We have two male and two female Rhipicephalus collected by V. Popov during April to June of 1973 from cattle in southern Somalia (Kismajo). Males completely match the features of the species as described by Hoogstraal as R. longicoxatus. Undoubtedly, it is a valid species that clearly differs from R. lunulatus. We describe these ticks as a new species here and name it in honor of Harry Hoogstraal.

 The principal differences between the new species from the closely related R. lunulatus include the following (figure). In addition to having distinctive adanal shields in the male, the male and female of R. hoogstraali show longer palpi, and the base of their capituli is narrower than that in R. lunulatus. The base of the capituli in male R. hoogstraali is rectangular, whereas in R. lunulatus it is hexagonal. Male and female R. lunulatus display large auriculae, whereas the male of R. hoogstraali lacks auriculae while the auriculae of female R. hoogstraali are very small. The posteromedian groove on the male scutum of R. hoogstraali is absent, versus present in male R. lunulatus. Punctation of the female scutum in R. hoogstraali is sparse, with large punctures, whereas in R. lunulatus it is denser and diverse, including interspersed fine punctation. The description by Hoogstraal (1956) of the female of R. longicoxatus, and the figures illustrating it, resemble R. lunulatus more closely than they do R. hoogstraali.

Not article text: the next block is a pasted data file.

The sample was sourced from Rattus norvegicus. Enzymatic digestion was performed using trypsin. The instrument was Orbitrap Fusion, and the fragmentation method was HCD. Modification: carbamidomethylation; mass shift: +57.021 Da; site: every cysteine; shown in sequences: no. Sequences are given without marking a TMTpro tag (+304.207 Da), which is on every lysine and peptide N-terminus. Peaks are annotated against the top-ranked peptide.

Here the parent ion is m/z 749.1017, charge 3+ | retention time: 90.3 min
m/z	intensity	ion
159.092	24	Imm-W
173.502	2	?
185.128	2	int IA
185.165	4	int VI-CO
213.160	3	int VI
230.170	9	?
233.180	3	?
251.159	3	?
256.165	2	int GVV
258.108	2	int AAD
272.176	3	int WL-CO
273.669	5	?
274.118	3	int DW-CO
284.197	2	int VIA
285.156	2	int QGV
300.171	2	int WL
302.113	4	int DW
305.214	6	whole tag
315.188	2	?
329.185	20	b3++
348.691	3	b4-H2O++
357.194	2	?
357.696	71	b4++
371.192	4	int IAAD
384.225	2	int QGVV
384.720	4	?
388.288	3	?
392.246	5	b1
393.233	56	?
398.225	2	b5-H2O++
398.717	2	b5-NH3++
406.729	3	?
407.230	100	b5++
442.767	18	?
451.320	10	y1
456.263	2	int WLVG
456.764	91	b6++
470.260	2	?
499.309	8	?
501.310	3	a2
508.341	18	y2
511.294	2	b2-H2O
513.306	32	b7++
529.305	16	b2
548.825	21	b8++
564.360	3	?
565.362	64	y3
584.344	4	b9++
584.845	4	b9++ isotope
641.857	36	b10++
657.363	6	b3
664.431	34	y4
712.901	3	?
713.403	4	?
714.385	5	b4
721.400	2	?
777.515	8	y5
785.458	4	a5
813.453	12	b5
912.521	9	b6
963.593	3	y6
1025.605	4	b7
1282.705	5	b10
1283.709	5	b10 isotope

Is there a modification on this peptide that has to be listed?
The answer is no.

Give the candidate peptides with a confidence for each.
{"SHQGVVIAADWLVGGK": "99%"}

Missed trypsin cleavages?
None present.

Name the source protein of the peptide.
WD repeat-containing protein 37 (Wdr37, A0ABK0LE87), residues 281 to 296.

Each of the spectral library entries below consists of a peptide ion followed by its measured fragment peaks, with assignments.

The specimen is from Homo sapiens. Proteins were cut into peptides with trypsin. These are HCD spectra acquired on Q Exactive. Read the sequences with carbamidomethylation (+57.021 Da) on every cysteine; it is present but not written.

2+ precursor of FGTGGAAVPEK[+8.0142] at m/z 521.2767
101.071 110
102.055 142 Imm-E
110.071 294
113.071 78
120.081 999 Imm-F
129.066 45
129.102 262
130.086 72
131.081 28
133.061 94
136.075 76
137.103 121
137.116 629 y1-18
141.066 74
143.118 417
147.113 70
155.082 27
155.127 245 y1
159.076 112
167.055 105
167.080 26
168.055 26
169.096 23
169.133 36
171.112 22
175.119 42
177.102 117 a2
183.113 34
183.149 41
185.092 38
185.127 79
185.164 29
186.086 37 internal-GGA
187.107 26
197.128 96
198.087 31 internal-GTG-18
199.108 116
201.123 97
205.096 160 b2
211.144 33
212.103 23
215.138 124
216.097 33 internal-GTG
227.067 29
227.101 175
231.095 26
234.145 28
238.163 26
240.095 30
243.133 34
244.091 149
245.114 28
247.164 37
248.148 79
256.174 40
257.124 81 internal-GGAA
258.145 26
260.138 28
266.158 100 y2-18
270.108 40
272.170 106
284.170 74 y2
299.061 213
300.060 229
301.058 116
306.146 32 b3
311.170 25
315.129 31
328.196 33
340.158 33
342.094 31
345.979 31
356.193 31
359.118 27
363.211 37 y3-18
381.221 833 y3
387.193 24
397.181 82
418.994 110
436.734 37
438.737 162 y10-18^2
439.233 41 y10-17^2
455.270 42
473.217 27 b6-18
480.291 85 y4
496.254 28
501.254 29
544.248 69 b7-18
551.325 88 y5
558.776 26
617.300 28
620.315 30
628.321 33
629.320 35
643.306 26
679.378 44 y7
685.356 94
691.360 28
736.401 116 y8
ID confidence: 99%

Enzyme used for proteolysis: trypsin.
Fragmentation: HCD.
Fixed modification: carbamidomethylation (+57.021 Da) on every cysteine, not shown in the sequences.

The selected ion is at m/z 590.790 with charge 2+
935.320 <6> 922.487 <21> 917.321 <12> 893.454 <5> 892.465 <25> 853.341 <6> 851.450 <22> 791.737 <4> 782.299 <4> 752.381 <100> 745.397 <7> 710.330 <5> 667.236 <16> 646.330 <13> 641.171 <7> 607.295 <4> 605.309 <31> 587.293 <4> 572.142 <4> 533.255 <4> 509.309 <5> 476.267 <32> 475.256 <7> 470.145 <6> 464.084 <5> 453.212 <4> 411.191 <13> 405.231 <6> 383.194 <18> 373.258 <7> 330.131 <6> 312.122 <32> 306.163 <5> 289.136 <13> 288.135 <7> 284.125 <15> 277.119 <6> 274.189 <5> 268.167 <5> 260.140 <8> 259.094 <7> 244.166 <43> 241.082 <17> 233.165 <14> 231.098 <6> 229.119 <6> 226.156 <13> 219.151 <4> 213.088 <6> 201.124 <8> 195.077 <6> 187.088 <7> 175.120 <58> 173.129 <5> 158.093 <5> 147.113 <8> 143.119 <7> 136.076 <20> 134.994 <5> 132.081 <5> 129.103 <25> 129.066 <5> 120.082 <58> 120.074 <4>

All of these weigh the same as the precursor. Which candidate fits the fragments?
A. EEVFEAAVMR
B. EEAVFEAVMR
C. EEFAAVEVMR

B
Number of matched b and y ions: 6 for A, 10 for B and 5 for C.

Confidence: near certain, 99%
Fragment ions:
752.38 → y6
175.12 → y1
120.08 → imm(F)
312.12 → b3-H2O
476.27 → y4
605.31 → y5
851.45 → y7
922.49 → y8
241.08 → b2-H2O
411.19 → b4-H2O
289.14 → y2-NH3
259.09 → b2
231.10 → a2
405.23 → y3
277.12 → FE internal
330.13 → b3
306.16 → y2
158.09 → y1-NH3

Holotype (male) and paratype (female) have been deposited in the Zoological Museum of Moscow University.

 Literature: Hoogstraal (1953, 1956), Walker et al. (2000).


R. hoogstraali

Figure. Rhipicephalus hoogstraali sp. n.

Male: capitulum, dorsal view (1), capitulum, ventral view (2), adanal shield (3).

Female: capitulum, dorsal view (4), capitulum, ventral view (5).

 

28. Rhipicephalus humeralis Rondelli, 1926

 


Map 14

 Somalia, Kenya, and Tanzania.

 Not numerous species. Adults were usually collected on cattle, camels, elephants, and rhinoceroses. Adults were occasionally taken from other domestic and wild mammals as well, but not quite as often. Immature ticks are described but their hosts in nature are unknown.

 Literature: Walker et al. (2000).

 

29. Rhipicephalus hurti Wilson, 1954

 


Map 33

 Uganda, Rwanda, Burundi, Kenya, and Tanzania.

 Mountain forests and meadows above the altitude of 1500 m (it frequently occurs together with R. jeanneli).

 Principal hosts of adults are wild buffalo and cattle, but ticks are occasionally found on other ungulates and carnivores as well. Natural hosts of immature ticks are unknown.

 Literature: Walker et al. (2000).

 

30. Rhipicephalus interventus Walker, Pegram and Keirans, 1995

 


Map 25

 Uganda, Rwanda, Tanzania, Zambia, and Malawi.

 Most collections were taken from cattle, but single individuals on small and middle-sized antelopes, sheep, and dogs were also reported. Immature ticks have not been described.